In time for the anniversary of the atomic bombing of Hiroshima, the leftist National Catholic Reporter treats us to an entirely conventional rendition and defense of that awful episode in U.S. history, a rendition I might have expected to read in the neoconservative Weekly Standard. (Thanks to Laurence Vance for the link.) My comment, which is “awaiting moderation,” ran as follows:
I am shocked that this kind of jingoism and raw collectivism would soil the pages (so to speak) of the NCR. I would expect this in the Weekly Standard. The use of formulations like “Japan started the war” helps to evade all the relevant moral questions; if “Japan” started it, can “Japan” be laid waste? Their political class makes an idiotic and suicidal military move, so every single three-year-old in the country becomes subject to bombing, poisoning, being burned or buried alive, etc.? At what point do we start questioning the logic of this, instead of formulating all our arguments as if this were simply an obvious moral given?
Instead of asking these hard questions, the kind of questions we are trained from early childhood not to ask, indeed not even to be intellectually equipped to formulate, NCR gives us a collectivist propaganda piece. Anyone who criticizes the decision to drop the bomb is trying to “defame our country” (again, in classic neocon style, conflating the decisions of a small circle of officials with “our country”).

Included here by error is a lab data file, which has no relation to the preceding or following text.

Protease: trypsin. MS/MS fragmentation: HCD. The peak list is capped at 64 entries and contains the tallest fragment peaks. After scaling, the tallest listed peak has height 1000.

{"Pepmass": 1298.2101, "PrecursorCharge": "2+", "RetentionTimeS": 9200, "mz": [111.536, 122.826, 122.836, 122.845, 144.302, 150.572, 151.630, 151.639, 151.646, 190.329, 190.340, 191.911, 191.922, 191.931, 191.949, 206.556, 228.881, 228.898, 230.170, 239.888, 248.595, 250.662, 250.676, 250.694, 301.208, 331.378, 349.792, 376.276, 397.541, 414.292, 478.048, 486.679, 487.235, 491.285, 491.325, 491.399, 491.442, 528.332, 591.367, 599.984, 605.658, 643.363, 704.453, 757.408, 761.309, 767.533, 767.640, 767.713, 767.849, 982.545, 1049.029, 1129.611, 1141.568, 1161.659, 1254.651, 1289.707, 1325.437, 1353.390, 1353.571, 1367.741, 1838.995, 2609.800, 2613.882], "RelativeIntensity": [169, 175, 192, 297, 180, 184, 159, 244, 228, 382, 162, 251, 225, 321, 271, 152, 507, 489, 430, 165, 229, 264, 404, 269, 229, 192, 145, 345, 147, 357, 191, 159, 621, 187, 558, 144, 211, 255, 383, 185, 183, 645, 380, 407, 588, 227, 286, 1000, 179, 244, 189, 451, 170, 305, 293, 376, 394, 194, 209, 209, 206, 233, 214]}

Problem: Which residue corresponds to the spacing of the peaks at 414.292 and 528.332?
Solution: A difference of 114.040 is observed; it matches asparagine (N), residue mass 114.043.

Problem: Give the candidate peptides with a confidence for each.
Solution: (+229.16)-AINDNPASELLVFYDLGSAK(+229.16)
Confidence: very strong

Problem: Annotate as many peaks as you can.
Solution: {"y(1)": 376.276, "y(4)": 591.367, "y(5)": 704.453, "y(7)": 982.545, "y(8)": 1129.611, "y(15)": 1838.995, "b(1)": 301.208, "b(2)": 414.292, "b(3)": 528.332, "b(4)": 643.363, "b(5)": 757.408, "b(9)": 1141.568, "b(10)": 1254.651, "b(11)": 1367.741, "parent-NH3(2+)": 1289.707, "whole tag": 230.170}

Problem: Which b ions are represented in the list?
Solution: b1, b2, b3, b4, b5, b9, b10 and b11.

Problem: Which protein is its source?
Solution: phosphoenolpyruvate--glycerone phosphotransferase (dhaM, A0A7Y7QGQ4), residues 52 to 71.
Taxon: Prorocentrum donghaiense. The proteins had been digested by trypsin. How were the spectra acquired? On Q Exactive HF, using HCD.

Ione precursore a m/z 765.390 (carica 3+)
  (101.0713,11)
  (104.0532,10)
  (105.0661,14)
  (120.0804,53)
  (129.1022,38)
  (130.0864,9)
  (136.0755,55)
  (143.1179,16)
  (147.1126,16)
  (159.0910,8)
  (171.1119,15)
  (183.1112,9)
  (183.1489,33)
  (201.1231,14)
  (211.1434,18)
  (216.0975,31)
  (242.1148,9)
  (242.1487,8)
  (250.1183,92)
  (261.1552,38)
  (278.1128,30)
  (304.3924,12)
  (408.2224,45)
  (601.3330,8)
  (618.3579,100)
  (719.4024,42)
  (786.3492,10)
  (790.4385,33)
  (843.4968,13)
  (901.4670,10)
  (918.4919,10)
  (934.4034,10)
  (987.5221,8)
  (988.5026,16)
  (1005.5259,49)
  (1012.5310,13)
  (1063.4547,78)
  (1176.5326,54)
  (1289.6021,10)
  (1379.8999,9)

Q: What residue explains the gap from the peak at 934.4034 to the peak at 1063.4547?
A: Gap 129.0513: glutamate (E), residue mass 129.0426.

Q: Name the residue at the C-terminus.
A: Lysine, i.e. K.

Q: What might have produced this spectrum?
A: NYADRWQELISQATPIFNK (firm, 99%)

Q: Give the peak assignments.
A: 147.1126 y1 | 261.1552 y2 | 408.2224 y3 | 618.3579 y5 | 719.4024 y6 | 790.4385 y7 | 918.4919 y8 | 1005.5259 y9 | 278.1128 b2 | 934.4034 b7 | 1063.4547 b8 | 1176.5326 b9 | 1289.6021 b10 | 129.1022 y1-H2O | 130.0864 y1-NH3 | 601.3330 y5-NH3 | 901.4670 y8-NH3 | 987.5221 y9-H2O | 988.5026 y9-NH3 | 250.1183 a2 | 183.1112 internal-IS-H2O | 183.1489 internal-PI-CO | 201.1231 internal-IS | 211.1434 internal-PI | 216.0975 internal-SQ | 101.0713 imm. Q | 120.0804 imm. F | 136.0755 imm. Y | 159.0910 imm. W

I guess the editor of the Paulist Catholic World was trying to “defame our country”? Or how about L’Osservatore Romano, which also criticized the bombings? Or the great Catholic philosopher G.E.M. Anscombe? Or even Pat Buchanan, who denounces the bombings as acts of barbarism?
Oh, but “we” had to burn all those kids alive, comes the reply. Why, that’s all the fanatics in Japan would understand! (What if the author had said the police needed to kick in the heads of certain races of people because that’s all they would understand? Would you thoughtlessly nod your head at that?) Completely left out of the discussion are the genuine alternatives that existed to dropping the bomb, alternatives that could have worked even with the incorrigible Japanese. (Of course, whenever someone mentions “alternatives” to a decision made by the U.S. military, he is instantly derided as some kind of leftist dreamer.)
For what these alternatives were, and for something a little more significant than mindless, knee-jerk cheering of the U.S. military, as if this group of government employees were sacrosanct, I recommend this short piece by historian Ralph Raico.